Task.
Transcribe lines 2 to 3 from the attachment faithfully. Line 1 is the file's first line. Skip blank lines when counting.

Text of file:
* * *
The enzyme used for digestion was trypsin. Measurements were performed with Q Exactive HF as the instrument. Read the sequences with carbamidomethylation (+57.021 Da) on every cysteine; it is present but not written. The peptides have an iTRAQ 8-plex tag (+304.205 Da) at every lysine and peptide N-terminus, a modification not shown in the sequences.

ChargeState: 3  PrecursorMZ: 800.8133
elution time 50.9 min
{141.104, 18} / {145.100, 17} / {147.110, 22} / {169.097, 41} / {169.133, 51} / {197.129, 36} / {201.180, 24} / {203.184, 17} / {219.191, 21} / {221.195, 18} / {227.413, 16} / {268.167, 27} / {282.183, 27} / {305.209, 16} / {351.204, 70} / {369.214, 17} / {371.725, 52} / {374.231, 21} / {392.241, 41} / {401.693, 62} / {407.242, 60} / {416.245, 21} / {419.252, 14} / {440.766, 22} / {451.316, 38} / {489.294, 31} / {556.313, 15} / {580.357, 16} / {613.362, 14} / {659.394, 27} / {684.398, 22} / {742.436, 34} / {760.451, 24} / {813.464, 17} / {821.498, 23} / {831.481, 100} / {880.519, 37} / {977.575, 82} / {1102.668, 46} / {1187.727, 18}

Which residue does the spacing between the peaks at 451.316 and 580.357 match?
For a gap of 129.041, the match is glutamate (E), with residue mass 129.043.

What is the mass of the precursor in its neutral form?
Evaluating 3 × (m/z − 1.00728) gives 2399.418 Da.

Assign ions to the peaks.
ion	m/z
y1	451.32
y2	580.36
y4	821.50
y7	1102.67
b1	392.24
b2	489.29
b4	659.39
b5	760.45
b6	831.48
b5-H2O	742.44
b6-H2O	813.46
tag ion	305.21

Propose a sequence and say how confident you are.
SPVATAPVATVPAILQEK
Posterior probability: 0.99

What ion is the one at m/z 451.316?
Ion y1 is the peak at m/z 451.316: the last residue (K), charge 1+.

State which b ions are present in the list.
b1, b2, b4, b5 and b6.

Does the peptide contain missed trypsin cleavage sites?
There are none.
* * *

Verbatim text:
ChargeState: 3  PrecursorMZ: 800.8133
elution time 50.9 min